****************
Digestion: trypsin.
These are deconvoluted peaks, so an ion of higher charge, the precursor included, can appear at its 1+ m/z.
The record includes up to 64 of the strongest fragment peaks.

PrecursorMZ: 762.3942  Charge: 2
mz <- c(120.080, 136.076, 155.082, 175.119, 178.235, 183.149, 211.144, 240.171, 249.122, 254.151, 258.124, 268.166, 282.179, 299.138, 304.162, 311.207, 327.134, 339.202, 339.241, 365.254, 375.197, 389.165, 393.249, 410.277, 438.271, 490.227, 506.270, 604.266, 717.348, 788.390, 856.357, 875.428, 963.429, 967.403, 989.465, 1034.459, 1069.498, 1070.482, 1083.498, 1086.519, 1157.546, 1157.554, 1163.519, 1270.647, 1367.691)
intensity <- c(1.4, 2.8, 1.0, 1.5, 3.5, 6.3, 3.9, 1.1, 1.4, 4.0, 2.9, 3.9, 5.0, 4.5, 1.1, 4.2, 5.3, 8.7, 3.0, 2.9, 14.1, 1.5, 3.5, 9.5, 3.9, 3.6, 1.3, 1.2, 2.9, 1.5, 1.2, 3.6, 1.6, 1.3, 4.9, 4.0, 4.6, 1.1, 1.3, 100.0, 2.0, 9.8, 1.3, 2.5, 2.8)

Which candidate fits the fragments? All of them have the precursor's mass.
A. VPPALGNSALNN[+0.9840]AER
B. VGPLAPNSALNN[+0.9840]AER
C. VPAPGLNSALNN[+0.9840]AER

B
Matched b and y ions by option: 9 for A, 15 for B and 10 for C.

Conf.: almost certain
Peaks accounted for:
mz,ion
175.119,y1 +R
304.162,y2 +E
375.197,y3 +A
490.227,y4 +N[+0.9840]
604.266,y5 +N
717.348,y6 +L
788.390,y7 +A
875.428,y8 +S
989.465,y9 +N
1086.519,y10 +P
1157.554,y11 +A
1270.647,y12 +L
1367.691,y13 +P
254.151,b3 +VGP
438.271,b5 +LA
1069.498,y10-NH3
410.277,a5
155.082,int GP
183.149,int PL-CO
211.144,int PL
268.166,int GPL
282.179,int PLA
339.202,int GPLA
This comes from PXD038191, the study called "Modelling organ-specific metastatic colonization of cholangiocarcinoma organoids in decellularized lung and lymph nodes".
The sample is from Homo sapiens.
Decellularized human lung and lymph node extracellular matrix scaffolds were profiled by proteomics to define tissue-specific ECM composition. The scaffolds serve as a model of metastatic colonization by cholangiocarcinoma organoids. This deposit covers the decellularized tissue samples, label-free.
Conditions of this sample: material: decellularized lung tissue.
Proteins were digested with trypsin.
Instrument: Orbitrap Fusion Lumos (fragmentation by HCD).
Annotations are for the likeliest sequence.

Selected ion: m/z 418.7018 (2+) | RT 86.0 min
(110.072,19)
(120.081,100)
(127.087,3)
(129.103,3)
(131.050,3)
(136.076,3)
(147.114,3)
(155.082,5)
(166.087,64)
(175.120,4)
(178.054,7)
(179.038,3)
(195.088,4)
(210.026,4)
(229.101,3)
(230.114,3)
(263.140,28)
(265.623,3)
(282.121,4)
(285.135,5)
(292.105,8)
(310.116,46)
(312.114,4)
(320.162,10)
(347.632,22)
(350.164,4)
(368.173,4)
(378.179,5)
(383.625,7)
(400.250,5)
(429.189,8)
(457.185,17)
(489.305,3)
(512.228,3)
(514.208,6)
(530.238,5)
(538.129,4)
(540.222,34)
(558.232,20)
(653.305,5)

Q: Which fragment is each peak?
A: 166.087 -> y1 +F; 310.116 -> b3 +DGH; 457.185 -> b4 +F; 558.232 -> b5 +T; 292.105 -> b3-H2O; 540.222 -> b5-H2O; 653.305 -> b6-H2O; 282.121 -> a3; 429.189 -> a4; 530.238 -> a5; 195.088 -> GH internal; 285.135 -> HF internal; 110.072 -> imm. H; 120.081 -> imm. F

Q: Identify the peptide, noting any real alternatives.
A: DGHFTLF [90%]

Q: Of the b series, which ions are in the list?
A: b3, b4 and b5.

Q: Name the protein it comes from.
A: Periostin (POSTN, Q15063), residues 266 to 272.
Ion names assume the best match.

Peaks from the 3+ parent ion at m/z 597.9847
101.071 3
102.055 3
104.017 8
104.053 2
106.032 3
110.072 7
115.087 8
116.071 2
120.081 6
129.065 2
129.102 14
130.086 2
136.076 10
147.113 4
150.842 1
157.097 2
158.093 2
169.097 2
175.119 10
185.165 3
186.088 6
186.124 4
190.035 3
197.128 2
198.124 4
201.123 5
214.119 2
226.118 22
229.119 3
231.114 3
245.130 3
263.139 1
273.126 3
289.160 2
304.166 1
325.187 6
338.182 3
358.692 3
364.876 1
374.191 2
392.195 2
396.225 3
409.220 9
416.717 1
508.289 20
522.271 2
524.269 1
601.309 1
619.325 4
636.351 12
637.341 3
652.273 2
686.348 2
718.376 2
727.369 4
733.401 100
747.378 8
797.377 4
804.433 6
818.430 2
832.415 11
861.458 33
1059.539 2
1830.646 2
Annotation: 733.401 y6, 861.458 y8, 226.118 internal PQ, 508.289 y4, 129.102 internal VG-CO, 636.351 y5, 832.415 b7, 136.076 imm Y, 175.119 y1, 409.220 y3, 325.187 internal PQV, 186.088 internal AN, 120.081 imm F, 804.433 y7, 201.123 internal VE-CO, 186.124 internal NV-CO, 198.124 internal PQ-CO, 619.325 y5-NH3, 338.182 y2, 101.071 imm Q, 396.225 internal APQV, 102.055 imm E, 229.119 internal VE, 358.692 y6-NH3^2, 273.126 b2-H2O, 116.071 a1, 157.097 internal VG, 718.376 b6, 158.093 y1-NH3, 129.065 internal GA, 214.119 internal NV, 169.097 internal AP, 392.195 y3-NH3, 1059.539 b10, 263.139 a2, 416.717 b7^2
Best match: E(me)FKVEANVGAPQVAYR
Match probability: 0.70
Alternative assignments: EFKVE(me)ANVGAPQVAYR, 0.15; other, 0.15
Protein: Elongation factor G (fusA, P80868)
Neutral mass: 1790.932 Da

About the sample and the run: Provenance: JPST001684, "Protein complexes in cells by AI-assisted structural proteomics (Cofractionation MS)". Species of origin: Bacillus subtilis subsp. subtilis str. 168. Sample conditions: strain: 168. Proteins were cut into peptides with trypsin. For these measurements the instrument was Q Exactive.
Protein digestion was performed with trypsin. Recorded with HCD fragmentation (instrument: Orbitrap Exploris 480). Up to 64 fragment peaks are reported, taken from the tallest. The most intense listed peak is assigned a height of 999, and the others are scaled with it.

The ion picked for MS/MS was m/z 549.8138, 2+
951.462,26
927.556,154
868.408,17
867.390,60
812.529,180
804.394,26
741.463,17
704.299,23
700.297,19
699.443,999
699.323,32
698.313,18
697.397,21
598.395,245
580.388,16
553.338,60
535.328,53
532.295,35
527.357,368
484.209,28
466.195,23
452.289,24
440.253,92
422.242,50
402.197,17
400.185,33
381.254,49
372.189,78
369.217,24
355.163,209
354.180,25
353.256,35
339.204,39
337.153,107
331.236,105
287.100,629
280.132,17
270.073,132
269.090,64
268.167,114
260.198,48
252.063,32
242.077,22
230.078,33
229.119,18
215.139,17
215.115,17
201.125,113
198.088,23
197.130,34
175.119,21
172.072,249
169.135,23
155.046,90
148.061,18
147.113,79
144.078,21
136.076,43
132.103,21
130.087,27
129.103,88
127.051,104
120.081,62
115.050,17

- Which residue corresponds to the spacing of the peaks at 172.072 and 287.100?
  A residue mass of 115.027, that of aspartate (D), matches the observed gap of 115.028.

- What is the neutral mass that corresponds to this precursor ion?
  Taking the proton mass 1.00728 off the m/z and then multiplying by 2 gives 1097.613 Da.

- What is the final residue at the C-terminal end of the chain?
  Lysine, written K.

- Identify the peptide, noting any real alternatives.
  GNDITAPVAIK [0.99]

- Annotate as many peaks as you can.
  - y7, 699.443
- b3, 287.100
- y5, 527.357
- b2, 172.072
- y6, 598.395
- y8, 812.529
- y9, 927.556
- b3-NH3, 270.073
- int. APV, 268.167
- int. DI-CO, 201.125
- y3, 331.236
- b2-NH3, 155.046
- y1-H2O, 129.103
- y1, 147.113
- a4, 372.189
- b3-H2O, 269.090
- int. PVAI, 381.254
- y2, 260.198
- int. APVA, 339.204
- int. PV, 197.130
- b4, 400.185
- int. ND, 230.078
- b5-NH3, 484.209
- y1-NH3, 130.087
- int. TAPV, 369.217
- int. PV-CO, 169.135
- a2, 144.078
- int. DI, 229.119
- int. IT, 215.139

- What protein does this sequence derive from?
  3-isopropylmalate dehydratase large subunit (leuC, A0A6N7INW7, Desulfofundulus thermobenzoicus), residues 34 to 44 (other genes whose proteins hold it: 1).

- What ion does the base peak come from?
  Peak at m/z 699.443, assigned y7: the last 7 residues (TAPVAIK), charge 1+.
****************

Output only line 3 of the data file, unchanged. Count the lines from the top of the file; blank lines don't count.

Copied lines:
The record includes up to 64 of the strongest fragment peaks.